Adam’s entree, the wok-fried pearl meat with shitake, chive buds, ginger and soy. At $42 a pop, this is not a cheap entree. In fact, when an entree is more expensive than half the mains on the menu, you know that it is going to be super special. The reason why it’s so expensive is because it comes from Broome (where else?!) and apparently, they only make 200kg of it annually with each single kg selling for $130ish. The byproduct of a South Sea Pearl (Silver Lip Pearl Oyster, if you like) whose pearl-making capabilities are beyond its use-by-date, it is carefully nurtured in the wild for that much longer before being shipped to posh restaurants on the East Coast in specially refrigerated trucks to keep it from spoiling. The taste: Well, it tasted a LOT like fishcakes and abalone and scallops, with the texture of abalone. It was certainly very good, the sauce tasting a lot like okonomiyaki topping but perhaps a bit too rich for poor Adam who was still nursing a cold. While we both loved the taste of the pearl meat, we both agreed that this was something that one would normally order once in a while rather than every time.
At this point, the place was filling up and the service was getting a little slow. Part of the reason why, I guess, was because a lot of the diners had no idea what half the stuff on the menu was and had to spend effing forever asking the waiters what this and that meant. Sigh. The great thing though was that each of the wait staff were patient and actually knew what they were talking about, even telling the diners little stories about the origins of the more obscure ingredients.
My wild baarrmundi ($41). It looked more like a dessert rather than a main and certainly tasted sweeter than a Trampoline gelato. A single crispy barramundi fillet, which was crowed with slices of orange and red onion, rested on a bed of slow-cooked chickpeas while a salad of preserved lemon, spearmint and pomegranates danced around it. In between the salad elements lay a sprinkling of pomegranate molasses to keep things a little interesting … though seriously, what the heck is up with this place and their obsession with pomegranates? I thought my dish was fine but perhaps just that. It was not as exciting as my entree and nor was it as good as anything that Adam ordered tonight.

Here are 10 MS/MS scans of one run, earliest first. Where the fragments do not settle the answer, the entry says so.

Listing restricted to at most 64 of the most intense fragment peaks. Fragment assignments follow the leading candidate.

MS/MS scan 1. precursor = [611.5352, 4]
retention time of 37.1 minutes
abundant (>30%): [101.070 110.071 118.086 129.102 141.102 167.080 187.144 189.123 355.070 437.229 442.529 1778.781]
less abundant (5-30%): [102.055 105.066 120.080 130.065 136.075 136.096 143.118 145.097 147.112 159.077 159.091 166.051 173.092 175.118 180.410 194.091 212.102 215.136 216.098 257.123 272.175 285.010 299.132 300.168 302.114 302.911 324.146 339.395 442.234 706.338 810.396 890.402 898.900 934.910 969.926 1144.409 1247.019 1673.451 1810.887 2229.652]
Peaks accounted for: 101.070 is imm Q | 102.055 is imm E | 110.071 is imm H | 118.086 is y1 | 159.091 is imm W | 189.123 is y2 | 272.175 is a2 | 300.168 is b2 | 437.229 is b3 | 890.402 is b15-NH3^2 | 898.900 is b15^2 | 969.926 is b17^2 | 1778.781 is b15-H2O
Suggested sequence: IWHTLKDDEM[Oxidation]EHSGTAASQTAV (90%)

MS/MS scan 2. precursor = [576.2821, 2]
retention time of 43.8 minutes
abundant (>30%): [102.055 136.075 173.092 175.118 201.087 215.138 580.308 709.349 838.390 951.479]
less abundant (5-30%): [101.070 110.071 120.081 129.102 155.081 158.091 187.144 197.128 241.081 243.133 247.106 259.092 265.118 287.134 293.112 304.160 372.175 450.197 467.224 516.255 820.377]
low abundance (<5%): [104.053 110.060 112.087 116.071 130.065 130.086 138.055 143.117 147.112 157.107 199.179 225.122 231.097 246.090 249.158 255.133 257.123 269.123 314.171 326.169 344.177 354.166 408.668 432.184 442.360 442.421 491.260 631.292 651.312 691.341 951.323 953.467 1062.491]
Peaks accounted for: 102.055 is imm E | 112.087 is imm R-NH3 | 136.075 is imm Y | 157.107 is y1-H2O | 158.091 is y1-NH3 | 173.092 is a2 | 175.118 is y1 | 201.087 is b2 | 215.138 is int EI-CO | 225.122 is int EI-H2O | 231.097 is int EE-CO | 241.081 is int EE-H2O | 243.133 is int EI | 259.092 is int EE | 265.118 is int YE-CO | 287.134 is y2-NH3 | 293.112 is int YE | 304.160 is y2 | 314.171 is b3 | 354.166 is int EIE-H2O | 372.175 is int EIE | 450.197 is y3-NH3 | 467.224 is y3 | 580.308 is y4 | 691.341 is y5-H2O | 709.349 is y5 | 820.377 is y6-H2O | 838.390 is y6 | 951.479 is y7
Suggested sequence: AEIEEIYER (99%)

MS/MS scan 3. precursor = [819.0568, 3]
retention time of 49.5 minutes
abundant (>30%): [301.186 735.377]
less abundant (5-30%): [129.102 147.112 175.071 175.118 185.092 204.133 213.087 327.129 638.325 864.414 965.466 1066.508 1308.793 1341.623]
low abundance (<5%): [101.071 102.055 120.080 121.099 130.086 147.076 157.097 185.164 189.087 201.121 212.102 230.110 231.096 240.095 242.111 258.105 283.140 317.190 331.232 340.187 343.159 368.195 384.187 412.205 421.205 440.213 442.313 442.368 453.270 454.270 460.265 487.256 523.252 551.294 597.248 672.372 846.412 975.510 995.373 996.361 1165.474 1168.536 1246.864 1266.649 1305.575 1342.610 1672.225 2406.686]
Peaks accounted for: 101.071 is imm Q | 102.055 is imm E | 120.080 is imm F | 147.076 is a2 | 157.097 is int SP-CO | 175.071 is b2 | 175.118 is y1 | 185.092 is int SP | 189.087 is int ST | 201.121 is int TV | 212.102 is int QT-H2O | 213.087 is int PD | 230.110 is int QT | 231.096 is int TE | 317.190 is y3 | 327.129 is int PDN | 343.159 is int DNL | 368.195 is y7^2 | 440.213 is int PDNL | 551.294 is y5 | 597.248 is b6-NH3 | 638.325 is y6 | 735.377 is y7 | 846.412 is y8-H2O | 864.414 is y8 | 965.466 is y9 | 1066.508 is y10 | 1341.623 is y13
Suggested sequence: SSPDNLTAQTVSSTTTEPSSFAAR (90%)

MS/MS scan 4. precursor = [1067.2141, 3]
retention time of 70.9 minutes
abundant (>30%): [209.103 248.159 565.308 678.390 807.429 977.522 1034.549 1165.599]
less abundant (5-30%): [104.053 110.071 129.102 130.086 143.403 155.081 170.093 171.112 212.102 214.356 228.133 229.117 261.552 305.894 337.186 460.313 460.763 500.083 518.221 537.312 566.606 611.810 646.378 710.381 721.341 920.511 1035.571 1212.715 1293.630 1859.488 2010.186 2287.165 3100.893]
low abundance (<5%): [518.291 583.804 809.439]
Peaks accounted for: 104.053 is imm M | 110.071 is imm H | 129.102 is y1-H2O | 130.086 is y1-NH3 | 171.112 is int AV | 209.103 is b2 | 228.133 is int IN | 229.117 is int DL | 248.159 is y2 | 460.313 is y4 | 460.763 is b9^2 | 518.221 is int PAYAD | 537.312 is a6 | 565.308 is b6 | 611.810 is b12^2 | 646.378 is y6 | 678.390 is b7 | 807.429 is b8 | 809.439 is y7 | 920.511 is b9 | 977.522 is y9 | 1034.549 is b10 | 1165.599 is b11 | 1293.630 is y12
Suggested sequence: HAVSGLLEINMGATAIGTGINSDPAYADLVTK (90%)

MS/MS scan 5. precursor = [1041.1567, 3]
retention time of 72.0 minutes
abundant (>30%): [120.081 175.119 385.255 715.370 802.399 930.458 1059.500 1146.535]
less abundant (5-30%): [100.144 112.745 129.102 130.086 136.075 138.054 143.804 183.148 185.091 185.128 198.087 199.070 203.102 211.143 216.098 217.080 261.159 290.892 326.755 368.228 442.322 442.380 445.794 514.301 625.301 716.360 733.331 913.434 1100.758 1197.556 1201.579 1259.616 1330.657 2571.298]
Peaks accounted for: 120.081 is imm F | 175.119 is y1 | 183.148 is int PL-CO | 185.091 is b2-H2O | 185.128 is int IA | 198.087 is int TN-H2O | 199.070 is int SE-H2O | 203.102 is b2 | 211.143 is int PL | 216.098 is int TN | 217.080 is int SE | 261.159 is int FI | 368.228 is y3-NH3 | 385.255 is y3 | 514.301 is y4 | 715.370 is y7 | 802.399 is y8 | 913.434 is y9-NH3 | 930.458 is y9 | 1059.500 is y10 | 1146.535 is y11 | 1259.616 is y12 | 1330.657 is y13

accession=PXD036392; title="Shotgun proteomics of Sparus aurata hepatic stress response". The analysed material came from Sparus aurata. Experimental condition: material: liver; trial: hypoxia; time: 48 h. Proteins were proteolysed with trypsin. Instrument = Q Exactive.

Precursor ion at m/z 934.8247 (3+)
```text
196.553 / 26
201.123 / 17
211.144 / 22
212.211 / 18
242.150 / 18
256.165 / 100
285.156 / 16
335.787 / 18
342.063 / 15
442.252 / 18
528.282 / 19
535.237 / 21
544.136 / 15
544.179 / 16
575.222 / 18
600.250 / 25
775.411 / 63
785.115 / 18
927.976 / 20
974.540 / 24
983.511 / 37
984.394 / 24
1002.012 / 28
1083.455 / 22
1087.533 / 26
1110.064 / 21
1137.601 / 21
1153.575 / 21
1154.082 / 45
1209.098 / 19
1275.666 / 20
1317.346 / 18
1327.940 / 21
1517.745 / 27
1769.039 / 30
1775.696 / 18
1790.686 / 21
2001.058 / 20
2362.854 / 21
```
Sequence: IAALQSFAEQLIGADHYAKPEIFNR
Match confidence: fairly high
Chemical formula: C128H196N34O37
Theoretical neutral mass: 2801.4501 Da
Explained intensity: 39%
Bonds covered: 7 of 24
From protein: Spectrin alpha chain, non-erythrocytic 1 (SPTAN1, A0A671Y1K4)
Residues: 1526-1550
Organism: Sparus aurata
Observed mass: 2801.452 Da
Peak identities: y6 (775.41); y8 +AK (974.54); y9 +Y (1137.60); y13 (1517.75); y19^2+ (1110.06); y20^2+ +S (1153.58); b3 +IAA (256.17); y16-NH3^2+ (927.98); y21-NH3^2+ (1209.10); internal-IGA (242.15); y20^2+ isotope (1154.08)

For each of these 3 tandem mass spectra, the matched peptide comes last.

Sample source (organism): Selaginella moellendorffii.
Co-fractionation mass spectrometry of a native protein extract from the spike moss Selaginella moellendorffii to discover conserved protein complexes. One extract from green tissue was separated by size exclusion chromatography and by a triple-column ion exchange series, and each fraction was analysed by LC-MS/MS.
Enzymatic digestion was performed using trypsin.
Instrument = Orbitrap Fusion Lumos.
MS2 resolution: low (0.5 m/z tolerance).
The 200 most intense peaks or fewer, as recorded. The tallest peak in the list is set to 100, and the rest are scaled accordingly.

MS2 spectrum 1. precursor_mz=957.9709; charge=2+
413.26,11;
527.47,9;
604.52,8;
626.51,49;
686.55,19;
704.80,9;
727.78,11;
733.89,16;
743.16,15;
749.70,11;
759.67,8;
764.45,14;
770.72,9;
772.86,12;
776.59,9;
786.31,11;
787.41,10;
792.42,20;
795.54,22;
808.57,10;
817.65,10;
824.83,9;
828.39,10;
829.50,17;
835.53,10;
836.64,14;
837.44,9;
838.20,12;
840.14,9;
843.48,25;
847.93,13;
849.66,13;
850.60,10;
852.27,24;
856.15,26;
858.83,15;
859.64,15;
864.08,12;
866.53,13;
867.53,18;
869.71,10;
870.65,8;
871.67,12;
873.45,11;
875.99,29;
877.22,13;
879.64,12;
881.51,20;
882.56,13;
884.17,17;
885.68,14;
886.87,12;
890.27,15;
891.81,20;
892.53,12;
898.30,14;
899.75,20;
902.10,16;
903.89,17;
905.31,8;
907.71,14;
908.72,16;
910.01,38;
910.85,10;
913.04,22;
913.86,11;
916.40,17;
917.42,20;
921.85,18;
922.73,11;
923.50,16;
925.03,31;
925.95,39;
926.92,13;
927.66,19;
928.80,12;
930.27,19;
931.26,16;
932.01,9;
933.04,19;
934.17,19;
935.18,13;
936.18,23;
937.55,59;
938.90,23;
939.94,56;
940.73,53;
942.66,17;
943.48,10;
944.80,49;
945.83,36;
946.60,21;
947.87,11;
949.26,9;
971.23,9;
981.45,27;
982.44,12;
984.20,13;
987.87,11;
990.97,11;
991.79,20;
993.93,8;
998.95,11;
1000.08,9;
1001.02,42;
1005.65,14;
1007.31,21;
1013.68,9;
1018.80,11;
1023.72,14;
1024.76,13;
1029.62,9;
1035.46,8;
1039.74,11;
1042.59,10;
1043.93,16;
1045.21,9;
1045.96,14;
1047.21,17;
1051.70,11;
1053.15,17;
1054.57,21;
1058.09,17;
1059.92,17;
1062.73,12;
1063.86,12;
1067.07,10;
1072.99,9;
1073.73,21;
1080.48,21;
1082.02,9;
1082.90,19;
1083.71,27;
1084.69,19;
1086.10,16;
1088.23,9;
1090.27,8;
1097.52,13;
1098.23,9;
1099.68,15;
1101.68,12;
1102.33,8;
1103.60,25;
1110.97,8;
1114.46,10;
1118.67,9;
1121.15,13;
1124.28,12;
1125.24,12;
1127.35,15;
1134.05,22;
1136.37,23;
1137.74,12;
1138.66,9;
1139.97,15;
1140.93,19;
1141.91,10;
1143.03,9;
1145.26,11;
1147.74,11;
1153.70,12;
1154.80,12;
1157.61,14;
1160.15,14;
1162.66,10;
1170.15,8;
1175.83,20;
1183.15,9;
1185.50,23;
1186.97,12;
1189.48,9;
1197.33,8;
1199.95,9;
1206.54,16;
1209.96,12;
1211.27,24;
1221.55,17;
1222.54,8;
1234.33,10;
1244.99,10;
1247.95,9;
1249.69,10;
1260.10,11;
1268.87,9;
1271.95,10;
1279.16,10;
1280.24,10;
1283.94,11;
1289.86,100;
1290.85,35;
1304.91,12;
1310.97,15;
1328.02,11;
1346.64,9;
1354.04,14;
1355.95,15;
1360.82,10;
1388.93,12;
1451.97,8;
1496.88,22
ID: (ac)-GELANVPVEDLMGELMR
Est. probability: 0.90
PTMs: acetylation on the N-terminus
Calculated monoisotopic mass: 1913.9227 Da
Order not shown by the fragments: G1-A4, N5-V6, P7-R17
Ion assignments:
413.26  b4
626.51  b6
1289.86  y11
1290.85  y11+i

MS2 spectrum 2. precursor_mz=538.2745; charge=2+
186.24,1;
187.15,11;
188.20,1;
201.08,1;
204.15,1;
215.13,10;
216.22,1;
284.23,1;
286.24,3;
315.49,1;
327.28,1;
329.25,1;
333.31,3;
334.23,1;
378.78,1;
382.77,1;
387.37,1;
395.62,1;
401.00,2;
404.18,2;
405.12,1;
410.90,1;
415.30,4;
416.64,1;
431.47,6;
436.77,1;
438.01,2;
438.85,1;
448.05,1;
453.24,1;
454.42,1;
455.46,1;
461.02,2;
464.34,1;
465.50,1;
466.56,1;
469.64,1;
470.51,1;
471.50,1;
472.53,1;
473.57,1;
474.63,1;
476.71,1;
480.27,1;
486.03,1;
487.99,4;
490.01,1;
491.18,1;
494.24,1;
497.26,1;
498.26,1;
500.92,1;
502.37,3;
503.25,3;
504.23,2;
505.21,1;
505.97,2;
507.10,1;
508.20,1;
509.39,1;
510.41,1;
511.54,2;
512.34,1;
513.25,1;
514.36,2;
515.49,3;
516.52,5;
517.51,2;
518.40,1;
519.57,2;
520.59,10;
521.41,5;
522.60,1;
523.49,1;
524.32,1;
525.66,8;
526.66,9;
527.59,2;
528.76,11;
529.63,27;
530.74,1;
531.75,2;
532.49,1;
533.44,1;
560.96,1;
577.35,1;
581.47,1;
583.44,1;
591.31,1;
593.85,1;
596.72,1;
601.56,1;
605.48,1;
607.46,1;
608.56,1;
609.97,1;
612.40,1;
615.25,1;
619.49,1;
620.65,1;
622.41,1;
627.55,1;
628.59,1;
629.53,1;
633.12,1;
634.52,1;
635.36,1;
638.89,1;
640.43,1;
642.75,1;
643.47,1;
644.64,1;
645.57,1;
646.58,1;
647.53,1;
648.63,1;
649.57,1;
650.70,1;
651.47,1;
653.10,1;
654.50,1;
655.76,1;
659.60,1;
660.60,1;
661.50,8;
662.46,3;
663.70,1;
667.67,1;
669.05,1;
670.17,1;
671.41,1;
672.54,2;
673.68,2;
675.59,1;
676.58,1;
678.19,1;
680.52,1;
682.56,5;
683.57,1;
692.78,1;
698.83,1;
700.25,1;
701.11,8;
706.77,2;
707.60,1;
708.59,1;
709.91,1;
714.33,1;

Adam’s roast red duck curry ($42) though was definitely an experience to remember. Touted as Melbourne’s best red duck curry, this is a signature dish at Pearl. It comes in three separate bowls: 1) half a duck which has been slow-cooked and cut into pieces that easily peel away from the bone when prodded. It is covered in a rich, light-brown curry and garnished with fried shallots, 2) a deep-fried free-range poached egg that’s doused with a sauce made out of fish sauce, palm sugar, chilli, mint and half a lime so that you can adjust the taste according to your preference and finally, 3) a bowl of coconut rice. The thingie in the middle is some Chinese cabbage which is there to “refresh our palate.” My goodness, it was so good. The duck was unbelievably tender, which attributed to the success of this dish. It was so rich, so tasty and so filling too. In fact, Adam was so full after only a few spoonfuls that he signaled defeat and gave the rest of his dish to me which I ate without putting up a fight (naturally).
So full were we that we decided to omit dessert and instead, share a hot chocolate ($6). It was shame to skip dessert though, because the dessert menu actually sounded really good… and this is coming from someone who doesn’t call themselves a “dessert person.” Next time. So anyway, the hot chocolate… rather than receiving a substandard Milo lookalike, our hot chocolate came in three separate bits. You got a glass of hot chocolate (made with Valrhona chocolates) which looked a lot like a cappuccino and also a separate jug of warm milk and chocolate solids which you can add to adjust how chocolatey you liked your drink. I’m not a huge fan of overly sweet hot chocolates so in when the milk which the chocolate duds remained untouched.